A labor assistance device invented by a mechanic in Argentina, inspired by a party trick using a balloon to get a cork out of a wine bottle?
A neo-natal incubator that runs on a car battery?
These are examples of truly innovative technologies that could dramatically improve the health of mothers and babies around the world, yet it can be really hard to figure out which technology or device might deliver the most impact, particularly in places where electricity, water and other ‘necessities’ for health are scarce if non-existent.
The foundation has a provided a grant to RTI International to develop a tool for helping to understand the relative impact of technologies for maternal and newborn health as measured by lives saved. The Maternal and Neonatal Directed Assessment of Technology (MANDATE) project offers a user-friendly, interactive and web-based model that anyone can use to see how a particular technology or package of technologies will “measure up” in terms of impact on the ground. This is really important from an investor standpoint, as there are many technologies out there that while well-intentioned, may never truly have impact because they aren’t designed to function in a low-resource setting, or because people can’t get to places where they might be available.
For example, babies who are born prematurely often suffer from hypothermia and need to be kept warm around the clock. In developed countries, these babies are placed in incubators until they are able to function on their own. Yet babies born prematurely in developing countries will seldom have access to such a high tech device, and so many engineers and developers have tried come up with viable infant warming devices. In the case of infant warmers, there are a lot of great products in various stages of development, but probably the most effective is not product-based at all: kangaroo mother care.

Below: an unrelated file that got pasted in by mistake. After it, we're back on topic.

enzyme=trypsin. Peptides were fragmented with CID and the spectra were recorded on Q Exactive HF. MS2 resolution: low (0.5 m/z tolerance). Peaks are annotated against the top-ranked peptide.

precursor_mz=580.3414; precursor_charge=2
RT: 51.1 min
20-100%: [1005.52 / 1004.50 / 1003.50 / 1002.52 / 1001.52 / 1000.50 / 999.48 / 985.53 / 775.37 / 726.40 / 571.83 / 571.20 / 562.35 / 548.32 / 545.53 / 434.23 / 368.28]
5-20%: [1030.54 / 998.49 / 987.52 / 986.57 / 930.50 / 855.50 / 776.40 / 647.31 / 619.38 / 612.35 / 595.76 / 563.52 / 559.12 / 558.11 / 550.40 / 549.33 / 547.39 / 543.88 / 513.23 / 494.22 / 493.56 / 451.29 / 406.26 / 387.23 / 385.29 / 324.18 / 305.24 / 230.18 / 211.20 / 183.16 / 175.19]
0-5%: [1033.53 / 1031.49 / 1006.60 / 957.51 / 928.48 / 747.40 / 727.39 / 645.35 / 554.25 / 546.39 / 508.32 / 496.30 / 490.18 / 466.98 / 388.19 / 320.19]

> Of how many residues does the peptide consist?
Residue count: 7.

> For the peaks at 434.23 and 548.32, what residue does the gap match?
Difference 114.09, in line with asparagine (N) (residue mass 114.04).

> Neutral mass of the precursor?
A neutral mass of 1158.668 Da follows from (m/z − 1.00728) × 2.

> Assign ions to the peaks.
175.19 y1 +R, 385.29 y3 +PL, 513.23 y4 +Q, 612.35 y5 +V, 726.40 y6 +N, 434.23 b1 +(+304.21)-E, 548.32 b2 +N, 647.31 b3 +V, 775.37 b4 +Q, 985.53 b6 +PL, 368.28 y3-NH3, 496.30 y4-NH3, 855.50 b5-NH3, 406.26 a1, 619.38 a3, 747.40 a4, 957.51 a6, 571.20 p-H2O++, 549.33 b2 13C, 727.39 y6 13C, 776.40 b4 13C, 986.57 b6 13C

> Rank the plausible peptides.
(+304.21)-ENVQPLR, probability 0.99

MANDATE can help developers understand the specifications they’d need to achieve in order to bring neonatal and maternal deaths down, and also offers technology briefs so that everyone can see what products have been developed for various. The decision model and the briefs already being used to re-think solutions to addressing some of the more difficult maternal conditions out there, such as post-partum hemorrhage and pre-eclampsia.
For example, the global health non-profit organization PATH has been working with the MANDATE tool as part of their maternal health technology assessment project funded by Merck & Co, Inc. After conducting a systematic analysis of nearly 40 technologies, PATH leveraged the tool to estimate possible lives saved and cases averted from advancing select health technologies for postpartum hemorrhage and preeclampsia/eclampsia. We’ve heard from the PATH project team leader, Claudia Harner-Jay, that “MANDATE helped refine our thinking about the potential impact of various technologies by showing the added value of bundling select interventions throughout the treatment continuum for preeclampsia and eclampsia.”
The MANDATE project is an exciting platform for bringing together developers, public health practitioners, donors, and really anyone interested getting more high-impact products out there for improving maternal and newborn health. If a garage mechanic with no clinical experience can invent a truly remarkable device for helping babies be born more safely, then there really is no limit to the possibilities.